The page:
FDA says stop using over-the-counter benzocaine products on teething infants
Parents: Your kids don't need topical soothing medicines for their teething gums, the U.S. Food and Drug Administration is saying.
In fact, Wednesday morning the FDA issued a warning against over-the-counter teething products containing benzocaine, saying they pose a "serious risk to infants and children" and lack benefit, as well.
Benzocaine and the risk
Benzocaine is a "topical anesthetic" used to relieve pain in teething, sore throats, canker sores and mouth and gum irritation, according to the FDA and National Institutes of Health.
The agency says there is "accumulating evidence" that benzocaine is associated with methemoglobinemia, a dangerous blood condition that can lead to death.
Well-known benzocaine brands:
The medication comes in various forms, including "gels, sprays, ointments, solutions and lozenges," according to the FDA. Popular brands include:
- Baby Orajel
- Store brands and generics
FDA recommendations for infants:
The FDA and the American Academy of Pediatrics recommend a firm but not frozen rubber teething ring. Parents can also gently massage kids' gums.
If your child has ingested products with benzocaine, look for symptoms of methemoglobinemia. Kids demonstrating any of the symptoms should seek medical attention.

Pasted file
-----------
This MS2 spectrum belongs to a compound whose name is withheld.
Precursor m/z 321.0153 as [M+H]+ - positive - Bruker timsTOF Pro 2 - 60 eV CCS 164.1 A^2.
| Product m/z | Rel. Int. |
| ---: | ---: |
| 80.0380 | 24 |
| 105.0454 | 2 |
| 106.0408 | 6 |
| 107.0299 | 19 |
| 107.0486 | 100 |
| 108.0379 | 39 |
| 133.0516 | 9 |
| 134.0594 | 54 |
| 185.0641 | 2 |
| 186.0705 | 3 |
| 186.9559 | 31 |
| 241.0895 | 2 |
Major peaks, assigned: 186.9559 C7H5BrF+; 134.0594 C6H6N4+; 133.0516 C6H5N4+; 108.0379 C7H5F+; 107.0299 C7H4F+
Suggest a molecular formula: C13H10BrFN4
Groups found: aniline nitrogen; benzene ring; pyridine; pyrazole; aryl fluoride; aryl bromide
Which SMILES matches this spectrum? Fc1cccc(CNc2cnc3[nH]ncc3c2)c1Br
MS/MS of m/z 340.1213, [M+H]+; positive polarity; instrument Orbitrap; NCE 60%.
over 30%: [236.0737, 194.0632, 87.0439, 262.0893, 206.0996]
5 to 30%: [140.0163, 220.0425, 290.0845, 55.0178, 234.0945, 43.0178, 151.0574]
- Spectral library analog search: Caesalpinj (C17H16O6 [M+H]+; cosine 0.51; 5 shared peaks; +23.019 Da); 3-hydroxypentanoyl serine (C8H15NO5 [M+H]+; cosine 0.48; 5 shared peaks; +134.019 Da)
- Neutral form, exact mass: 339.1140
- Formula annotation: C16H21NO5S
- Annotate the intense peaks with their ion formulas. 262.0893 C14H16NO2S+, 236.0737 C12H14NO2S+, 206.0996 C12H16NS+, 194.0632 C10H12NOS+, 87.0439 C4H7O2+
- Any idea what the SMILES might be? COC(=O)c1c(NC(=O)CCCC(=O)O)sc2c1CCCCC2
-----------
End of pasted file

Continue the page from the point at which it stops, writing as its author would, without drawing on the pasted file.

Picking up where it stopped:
- pale, gray- or blue-colored skin, lips and nail beds
- shortness of breath
- rapid heart rate
What the FDA is doing about it
The agency sent letters to multiple manufacturers producing such pain-relief products, asking them to no longer market them and cease selling them "for such use."
"If companies do not comply,"the FDA said it will "initiate a regulatory action to remove these products from the market. "
Director Janet Woodcock said the FDA is working to "add warning information about methemoglobinemia and a contraindication against use for teething pain and against use in children under 2 years of age to the remaining oral health care drug products containing benzocaine."
The FDA will also require "that prescription local anesthetics add updated warnings about their risk of this condition.”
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